Why Clusters in the Cloud Doesn’t Make Sense

Why Clusters in the Cloud Doesn’t Make Sense

Clustering has been an important tool in the IT architect’s tool belt for many years now. Put a group of servers or storage together on a LAN, add some well-planned redundancy, and top it off with a cluster controller, and you’ve increased your fault tolerance enormously. Clustering is at the heart of RAID technology, application server clusters, and database clusters — all examples of what we call high-availability clusters.

Take the notion of clustering one step further and you can build single system images. The idea of a single system image is to group physical servers into a high-availability cluster and abstract them so that the cluster appears to be a single server. Single system images are good for certain high-performance computing tasks, and also underlie Storage Area Networks (SANs).

Clustering technology, including high-performance single system images, solve a wide range of problems, but they have little if anything to do with Cloud Computing. In fact, the Cloud takes a diametrically opposite approach, because Cloud environments are inherently partition tolerant, while clusters are partition intolerant.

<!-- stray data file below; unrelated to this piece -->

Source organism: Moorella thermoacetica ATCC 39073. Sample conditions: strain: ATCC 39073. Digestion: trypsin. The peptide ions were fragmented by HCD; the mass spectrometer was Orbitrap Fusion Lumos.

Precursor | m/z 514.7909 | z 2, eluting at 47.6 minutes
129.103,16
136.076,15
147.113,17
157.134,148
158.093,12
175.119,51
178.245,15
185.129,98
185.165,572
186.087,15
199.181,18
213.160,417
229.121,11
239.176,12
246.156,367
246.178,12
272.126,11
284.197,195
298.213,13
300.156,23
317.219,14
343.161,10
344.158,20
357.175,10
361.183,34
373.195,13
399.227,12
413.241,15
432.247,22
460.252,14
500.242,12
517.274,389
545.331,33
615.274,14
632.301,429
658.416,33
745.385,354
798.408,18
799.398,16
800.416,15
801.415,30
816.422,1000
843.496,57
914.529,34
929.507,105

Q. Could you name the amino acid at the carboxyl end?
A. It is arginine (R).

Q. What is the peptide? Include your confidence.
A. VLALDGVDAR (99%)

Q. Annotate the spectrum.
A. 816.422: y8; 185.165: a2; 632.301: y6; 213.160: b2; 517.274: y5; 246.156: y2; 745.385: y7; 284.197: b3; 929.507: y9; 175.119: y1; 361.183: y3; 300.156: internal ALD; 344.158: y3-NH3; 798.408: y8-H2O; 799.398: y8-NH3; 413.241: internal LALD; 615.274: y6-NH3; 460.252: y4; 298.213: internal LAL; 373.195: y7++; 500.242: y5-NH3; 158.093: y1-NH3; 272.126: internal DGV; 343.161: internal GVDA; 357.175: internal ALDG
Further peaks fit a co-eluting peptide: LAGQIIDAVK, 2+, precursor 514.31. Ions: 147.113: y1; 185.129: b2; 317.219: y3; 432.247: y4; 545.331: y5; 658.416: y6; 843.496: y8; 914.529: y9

Partition tolerance means that communication between nodes can drop and the overall application keeps working, which is certainly not the case with clusters. Clustering depends upon continuous communication among nodes in the cluster, which is why you put them on high-speed LANs. However, not all high-performance computing tasks require continuous communication among nodes — or even any communication at all in some cases. This fact gave rise to an alternative to clustering called grid computing, a way of building massively parallel, partition-tolerant collections of servers. The 1990s SETI at Home alien-searching screen saver was perhaps the most familiar example of grid computing.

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What grid computing lacks, however, is virtualization. With virtualization, we create a number of virtual servers (virtual machines, or VMs) on each physical server — the opposite of single system images, which group physical servers into a virtual server. Add virtualization to grid computing, and you end up with an elastic collection of partition-tolerant VMs. Now we’re talking Cloud.

As a result, applications that require clustering to work properly, like enterprise RDBMSs, are inherently Cloud-unfriendly. Don’t let the vendors fool you. If they’re talking about clusters in the Cloud, either they don’t know what the Cloud is, or they’re simply pulling the wool over your eyes.

You’ve been warned!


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